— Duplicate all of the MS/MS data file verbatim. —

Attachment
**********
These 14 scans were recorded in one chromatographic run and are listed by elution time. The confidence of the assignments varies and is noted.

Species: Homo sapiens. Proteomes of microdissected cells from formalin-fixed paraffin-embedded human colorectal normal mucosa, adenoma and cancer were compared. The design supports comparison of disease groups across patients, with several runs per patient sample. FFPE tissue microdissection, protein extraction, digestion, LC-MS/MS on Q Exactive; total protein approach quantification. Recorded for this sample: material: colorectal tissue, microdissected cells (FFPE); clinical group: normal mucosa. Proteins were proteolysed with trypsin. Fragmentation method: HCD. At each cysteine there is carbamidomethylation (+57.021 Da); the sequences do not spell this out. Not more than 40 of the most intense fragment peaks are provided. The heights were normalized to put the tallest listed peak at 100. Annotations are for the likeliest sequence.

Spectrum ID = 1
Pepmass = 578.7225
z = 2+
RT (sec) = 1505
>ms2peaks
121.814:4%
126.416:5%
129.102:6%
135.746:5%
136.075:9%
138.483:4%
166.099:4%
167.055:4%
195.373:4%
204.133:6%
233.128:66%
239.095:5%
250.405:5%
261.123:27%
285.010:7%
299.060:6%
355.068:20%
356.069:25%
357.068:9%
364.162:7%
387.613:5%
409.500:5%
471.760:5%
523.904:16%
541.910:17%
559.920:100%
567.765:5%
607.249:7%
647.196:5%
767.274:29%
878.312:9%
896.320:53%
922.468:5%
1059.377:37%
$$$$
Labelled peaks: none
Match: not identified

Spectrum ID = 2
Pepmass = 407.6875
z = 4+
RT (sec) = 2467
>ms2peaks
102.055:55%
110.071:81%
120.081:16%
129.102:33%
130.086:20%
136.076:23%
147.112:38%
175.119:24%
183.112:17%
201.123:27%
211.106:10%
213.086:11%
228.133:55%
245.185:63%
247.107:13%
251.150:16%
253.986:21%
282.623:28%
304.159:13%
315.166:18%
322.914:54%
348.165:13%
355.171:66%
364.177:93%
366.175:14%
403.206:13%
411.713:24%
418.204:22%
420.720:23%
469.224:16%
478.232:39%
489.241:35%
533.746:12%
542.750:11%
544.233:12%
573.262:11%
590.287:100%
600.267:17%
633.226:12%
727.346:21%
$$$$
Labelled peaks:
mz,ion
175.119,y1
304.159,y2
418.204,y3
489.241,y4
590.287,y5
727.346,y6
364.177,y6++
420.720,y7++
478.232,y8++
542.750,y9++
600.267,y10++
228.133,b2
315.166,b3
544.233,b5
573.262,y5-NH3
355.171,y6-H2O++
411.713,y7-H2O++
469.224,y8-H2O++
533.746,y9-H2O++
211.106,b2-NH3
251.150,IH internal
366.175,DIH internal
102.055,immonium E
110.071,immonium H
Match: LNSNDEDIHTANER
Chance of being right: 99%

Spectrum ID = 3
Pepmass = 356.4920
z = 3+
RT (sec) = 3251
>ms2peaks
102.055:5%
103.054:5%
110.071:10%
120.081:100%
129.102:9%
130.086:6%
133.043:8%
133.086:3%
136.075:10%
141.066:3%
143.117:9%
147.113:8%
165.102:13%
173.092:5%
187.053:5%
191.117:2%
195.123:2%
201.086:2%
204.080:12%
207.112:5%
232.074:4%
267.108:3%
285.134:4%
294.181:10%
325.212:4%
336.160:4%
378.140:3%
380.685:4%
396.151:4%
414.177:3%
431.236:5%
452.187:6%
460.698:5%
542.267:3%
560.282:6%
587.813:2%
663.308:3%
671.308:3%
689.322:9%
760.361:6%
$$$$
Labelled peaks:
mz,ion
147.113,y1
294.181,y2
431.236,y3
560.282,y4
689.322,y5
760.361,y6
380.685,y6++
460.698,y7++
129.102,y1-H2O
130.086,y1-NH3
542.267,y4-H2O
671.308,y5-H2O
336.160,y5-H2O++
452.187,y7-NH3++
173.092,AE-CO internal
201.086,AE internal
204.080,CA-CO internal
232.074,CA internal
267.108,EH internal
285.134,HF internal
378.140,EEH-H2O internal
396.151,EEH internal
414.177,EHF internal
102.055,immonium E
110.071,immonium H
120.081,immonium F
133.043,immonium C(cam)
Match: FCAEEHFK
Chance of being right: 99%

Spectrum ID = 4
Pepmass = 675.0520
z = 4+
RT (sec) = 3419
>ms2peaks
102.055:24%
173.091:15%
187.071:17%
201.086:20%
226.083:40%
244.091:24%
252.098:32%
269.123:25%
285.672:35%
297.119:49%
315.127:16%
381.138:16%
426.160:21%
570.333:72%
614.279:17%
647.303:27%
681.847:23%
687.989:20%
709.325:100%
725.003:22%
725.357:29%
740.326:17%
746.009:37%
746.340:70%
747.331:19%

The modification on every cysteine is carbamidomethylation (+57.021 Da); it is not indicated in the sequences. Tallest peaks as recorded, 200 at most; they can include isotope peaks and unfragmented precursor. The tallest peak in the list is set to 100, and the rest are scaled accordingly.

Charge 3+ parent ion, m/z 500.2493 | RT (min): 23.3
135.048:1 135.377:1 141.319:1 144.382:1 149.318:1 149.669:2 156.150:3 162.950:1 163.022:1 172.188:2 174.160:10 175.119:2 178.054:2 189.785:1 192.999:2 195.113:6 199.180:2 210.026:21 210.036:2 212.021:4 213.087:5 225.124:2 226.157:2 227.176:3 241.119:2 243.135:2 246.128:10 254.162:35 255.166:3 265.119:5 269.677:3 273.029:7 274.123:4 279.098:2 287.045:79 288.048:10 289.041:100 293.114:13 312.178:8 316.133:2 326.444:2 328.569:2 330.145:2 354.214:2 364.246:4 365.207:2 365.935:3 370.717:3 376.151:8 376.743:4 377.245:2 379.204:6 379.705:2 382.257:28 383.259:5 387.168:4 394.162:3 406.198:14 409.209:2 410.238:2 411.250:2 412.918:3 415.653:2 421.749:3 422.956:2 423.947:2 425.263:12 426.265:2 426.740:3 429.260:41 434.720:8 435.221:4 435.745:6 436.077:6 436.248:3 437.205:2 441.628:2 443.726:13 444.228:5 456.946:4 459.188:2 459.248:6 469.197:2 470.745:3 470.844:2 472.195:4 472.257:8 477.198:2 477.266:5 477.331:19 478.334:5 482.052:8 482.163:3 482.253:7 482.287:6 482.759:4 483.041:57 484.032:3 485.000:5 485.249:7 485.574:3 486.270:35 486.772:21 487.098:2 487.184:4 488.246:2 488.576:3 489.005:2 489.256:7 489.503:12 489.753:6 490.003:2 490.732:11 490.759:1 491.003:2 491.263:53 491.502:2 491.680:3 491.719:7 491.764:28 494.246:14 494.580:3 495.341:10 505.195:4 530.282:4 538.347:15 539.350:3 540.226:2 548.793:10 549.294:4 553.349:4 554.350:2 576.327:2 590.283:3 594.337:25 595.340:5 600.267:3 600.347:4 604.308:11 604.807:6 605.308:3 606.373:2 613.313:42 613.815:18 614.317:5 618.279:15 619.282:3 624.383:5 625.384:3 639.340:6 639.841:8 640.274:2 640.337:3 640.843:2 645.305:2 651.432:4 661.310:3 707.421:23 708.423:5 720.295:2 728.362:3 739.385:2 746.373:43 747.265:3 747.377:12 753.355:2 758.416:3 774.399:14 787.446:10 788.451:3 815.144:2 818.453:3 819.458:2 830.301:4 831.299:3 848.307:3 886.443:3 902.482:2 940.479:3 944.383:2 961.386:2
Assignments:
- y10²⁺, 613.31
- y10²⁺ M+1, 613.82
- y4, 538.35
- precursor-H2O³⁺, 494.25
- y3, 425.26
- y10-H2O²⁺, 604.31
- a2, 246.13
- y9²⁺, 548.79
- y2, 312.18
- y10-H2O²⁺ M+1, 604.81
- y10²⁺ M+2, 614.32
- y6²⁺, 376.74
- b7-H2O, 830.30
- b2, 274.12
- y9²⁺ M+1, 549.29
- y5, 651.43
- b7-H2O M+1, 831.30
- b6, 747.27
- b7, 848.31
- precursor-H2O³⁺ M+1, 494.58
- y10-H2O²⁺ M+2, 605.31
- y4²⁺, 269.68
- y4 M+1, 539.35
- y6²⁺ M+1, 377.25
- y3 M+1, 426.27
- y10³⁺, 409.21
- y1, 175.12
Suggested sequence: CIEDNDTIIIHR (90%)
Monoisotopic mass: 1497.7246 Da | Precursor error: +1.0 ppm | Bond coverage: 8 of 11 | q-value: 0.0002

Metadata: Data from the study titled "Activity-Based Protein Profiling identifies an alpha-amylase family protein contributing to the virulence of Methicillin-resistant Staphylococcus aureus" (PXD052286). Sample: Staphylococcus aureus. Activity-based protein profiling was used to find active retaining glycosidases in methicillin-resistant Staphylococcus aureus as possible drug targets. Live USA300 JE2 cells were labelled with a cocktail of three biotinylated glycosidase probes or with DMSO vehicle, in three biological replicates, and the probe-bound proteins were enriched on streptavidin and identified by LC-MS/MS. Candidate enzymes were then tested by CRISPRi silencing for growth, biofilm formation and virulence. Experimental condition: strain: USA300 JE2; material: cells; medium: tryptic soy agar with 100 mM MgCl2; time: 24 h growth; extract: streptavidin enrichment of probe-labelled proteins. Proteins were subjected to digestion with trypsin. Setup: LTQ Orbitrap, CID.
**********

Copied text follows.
These 14 scans were recorded in one chromatographic run and are listed by elution time. The confidence of the assignments varies and is noted.

Species: Homo sapiens. Proteomes of microdissected cells from formalin-fixed paraffin-embedded human colorectal normal mucosa, adenoma and cancer were compared. The design supports comparison of disease groups across patients, with several runs per patient sample. FFPE tissue microdissection, protein extraction, digestion, LC-MS/MS on Q Exactive; total protein approach quantification. Recorded for this sample: material: colorectal tissue, microdissected cells (FFPE); clinical group: normal mucosa. Proteins were proteolysed with trypsin. Fragmentation method: HCD. At each cysteine there is carbamidomethylation (+57.021 Da); the sequences do not spell this out. Not more than 40 of the most intense fragment peaks are provided. The heights were normalized to put the tallest listed peak at 100. Annotations are for the likeliest sequence.

Spectrum ID = 1
Pepmass = 578.7225
z = 2+
RT (sec) = 1505
>ms2peaks
121.814:4%
126.416:5%
129.102:6%
135.746:5%
136.075:9%
138.483:4%
166.099:4%
167.055:4%
195.373:4%
204.133:6%
233.128:66%
239.095:5%
250.405:5%
261.123:27%
285.010:7%
299.060:6%
355.068:20%
356.069:25%
357.068:9%
364.162:7%
387.613:5%
409.500:5%
471.760:5%
523.904:16%
541.910:17%
559.920:100%
567.765:5%
607.249:7%
647.196:5%
767.274:29%
878.312:9%
896.320:53%
922.468:5%
1059.377:37%
$$$$
Labelled peaks: none
Match: not identified

Spectrum ID = 2
Pepmass = 407.6875
z = 4+
RT (sec) = 2467
>ms2peaks
102.055:55%
110.071:81%
120.081:16%
129.102:33%
130.086:20%
136.076:23%
147.112:38%
175.119:24%
183.112:17%
201.123:27%
211.106:10%
213.086:11%
228.133:55%
245.185:63%
247.107:13%
251.150:16%
253.986:21%
282.623:28%
304.159:13%
315.166:18%
322.914:54%
348.165:13%
355.171:66%
364.177:93%
366.175:14%
403.206:13%
411.713:24%
418.204:22%
420.720:23%
469.224:16%
478.232:39%
489.241:35%
533.746:12%
542.750:11%
544.233:12%
573.262:11%
590.287:100%
600.267:17%
633.226:12%
727.346:21%
$$$$
Labelled peaks:
mz,ion
175.119,y1
304.159,y2
418.204,y3
489.241,y4
590.287,y5
727.346,y6
364.177,y6++
420.720,y7++
478.232,y8++
542.750,y9++
600.267,y10++
228.133,b2
315.166,b3
544.233,b5
573.262,y5-NH3
355.171,y6-H2O++
411.713,y7-H2O++
469.224,y8-H2O++
533.746,y9-H2O++
211.106,b2-NH3
251.150,IH internal
366.175,DIH internal
102.055,immonium E
110.071,immonium H
Match: LNSNDEDIHTANER
Chance of being right: 99%

Spectrum ID = 3
Pepmass = 356.4920
z = 3+
RT (sec) = 3251
>ms2peaks
102.055:5%
103.054:5%
110.071:10%
120.081:100%
129.102:9%
130.086:6%
133.043:8%
133.086:3%
136.075:10%
141.066:3%
143.117:9%
147.113:8%
165.102:13%
173.092:5%
187.053:5%
191.117:2%
195.123:2%
201.086:2%
204.080:12%
207.112:5%
232.074:4%
267.108:3%
285.134:4%
294.181:10%
325.212:4%
336.160:4%
378.140:3%
380.685:4%
396.151:4%
414.177:3%
431.236:5%
452.187:6%
460.698:5%
542.267:3%
560.282:6%
587.813:2%
663.308:3%
671.308:3%
689.322:9%
760.361:6%
$$$$
Labelled peaks:
mz,ion
147.113,y1
294.181,y2
431.236,y3
560.282,y4
689.322,y5
760.361,y6
380.685,y6++
460.698,y7++
129.102,y1-H2O
130.086,y1-NH3
542.267,y4-H2O
671.308,y5-H2O
336.160,y5-H2O++
452.187,y7-NH3++
173.092,AE-CO internal
201.086,AE internal
204.080,CA-CO internal
232.074,CA internal
267.108,EH internal
285.134,HF internal
378.140,EEH-H2O internal
396.151,EEH internal
414.177,EHF internal
102.055,immonium E
110.071,immonium H
120.081,immonium F
133.043,immonium C(cam)
Match: FCAEEHFK
Chance of being right: 99%

Spectrum ID = 4
Pepmass = 675.0520
z = 4+
RT (sec) = 3419
>ms2peaks
102.055:24%
173.091:15%
187.071:17%
201.086:20%
226.083:40%
244.091:24%
252.098:32%
269.123:25%
285.672:35%
297.119:49%
315.127:16%
381.138:16%
426.160:21%
570.333:72%
614.279:17%
647.303:27%
681.847:23%
687.989:20%
709.325:100%
725.003:22%
725.357:29%
740.326:17%
746.009:37%
746.340:70%
747.331:19%

The modification on every cysteine is carbamidomethylation (+57.021 Da); it is not indicated in the sequences. Tallest peaks as recorded, 200 at most; they can include isotope peaks and unfragmented precursor. The tallest peak in the list is set to 100, and the rest are scaled accordingly.

Charge 3+ parent ion, m/z 500.2493 | RT (min): 23.3
135.048:1 135.377:1 141.319:1 144.382:1 149.318:1 149.669:2 156.150:3 162.950:1 163.022:1 172.188:2 174.160:10 175.119:2 178.054:2 189.785:1 192.999:2 195.113:6 199.180:2 210.026:21 210.036:2 212.021:4 213.087:5 225.124:2 226.157:2 227.176:3 241.119:2 243.135:2 246.128:10 254.162:35 255.166:3 265.119:5 269.677:3 273.029:7 274.123:4 279.098:2 287.045:79 288.048:10 289.041:100 293.114:13 312.178:8 316.133:2 326.444:2 328.569:2 330.145:2 354.214:2 364.246:4 365.207:2 365.935:3 370.717:3 376.151:8 376.743:4 377.245:2 379.204:6 379.705:2 382.257:28 383.259:5 387.168:4 394.162:3 406.198:14 409.209:2 410.238:2 411.250:2 412.918:3 415.653:2 421.749:3 422.956:2 423.947:2 425.263:12 426.265:2 426.740:3 429.260:41 434.720:8 435.221:4 435.745:6 436.077:6 436.248:3 437.205:2 441.628:2 443.726:13 444.228:5 456.946:4 459.188:2 459.248:6 469.197:2 470.745:3 470.844:2 472.195:4 472.257:8 477.198:2 477.266:5 477.331:19 478.334:5 482.052:8 482.163:3 482.253:7 482.287:6 482.759:4 483.041:57 484.032:3 485.000:5 485.249:7 485.574:3 486.270:35 486.772:21 487.098:2 487.184:4 488.246:2 488.576:3 489.005:2 489.256:7 489.503:12 489.753:6 490.003:2 490.732:11 490.759:1 491.003:2 491.263:53 491.502:2 491.680:3 491.719:7 491.764:28 494.246:14 494.580:3 495.341:10 505.195:4 530.282:4 538.347:15 539.350:3 540.226:2 548.793:10 549.294:4 553.349:4 554.350:2 576.327:2 590.283:3 594.337:25 595.340:5 600.267:3 600.347:4 604.308:11 604.807:6 605.308:3 606.373:2 613.313:42 613.815:18 614.317:5 618.279:15 619.282:3 624.383:5 625.384:3 639.340:6 639.841:8 640.274:2 640.337:3 640.843:2 645.305:2 651.432:4 661.310:3 707.421:23 708.423:5 720.295:2 728.362:3 739.385:2 746.373:43 747.265:3 747.377:12 753.355:2 758.416:3 774.399:14 787.446:10 788.451:3 815.144:2 818.453:3 819.458:2 830.301:4 831.299:3 848.307:3 886.443:3 902.482:2 940.479:3 944.383:2 961.386:2
Assignments:
- y10²⁺, 613.31
- y10²⁺ M+1, 613.82
- y4, 538.35
- precursor-H2O³⁺, 494.25
- y3, 425.26
- y10-H2O²⁺, 604.31
- a2, 246.13
- y9²⁺, 548.79
- y2, 312.18
- y10-H2O²⁺ M+1, 604.81
- y10²⁺ M+2, 614.32
- y6²⁺, 376.74
- b7-H2O, 830.30
- b2, 274.12
- y9²⁺ M+1, 549.29
- y5, 651.43
- b7-H2O M+1, 831.30
- b6, 747.27
- b7, 848.31
- precursor-H2O³⁺ M+1, 494.58
- y10-H2O²⁺ M+2, 605.31
- y4²⁺, 269.68
- y4 M+1, 539.35
- y6²⁺ M+1, 377.25
- y3 M+1, 426.27
- y10³⁺, 409.21
- y1, 175.12
Suggested sequence: CIEDNDTIIIHR (90%)
Monoisotopic mass: 1497.7246 Da | Precursor error: +1.0 ppm | Bond coverage: 8 of 11 | q-value: 0.0002

Metadata: Data from the study titled "Activity-Based Protein Profiling identifies an alpha-amylase family protein contributing to the virulence of Methicillin-resistant Staphylococcus aureus" (PXD052286). Sample: Staphylococcus aureus. Activity-based protein profiling was used to find active retaining glycosidases in methicillin-resistant Staphylococcus aureus as possible drug targets. Live USA300 JE2 cells were labelled with a cocktail of three biotinylated glycosidase probes or with DMSO vehicle, in three biological replicates, and the probe-bound proteins were enriched on streptavidin and identified by LC-MS/MS. Candidate enzymes were then tested by CRISPRi silencing for growth, biofilm formation and virulence. Experimental condition: strain: USA300 JE2; material: cells; medium: tryptic soy agar with 100 mM MgCl2; time: 24 h growth; extract: streptavidin enrichment of probe-labelled proteins. Proteins were subjected to digestion with trypsin. Setup: LTQ Orbitrap, CID.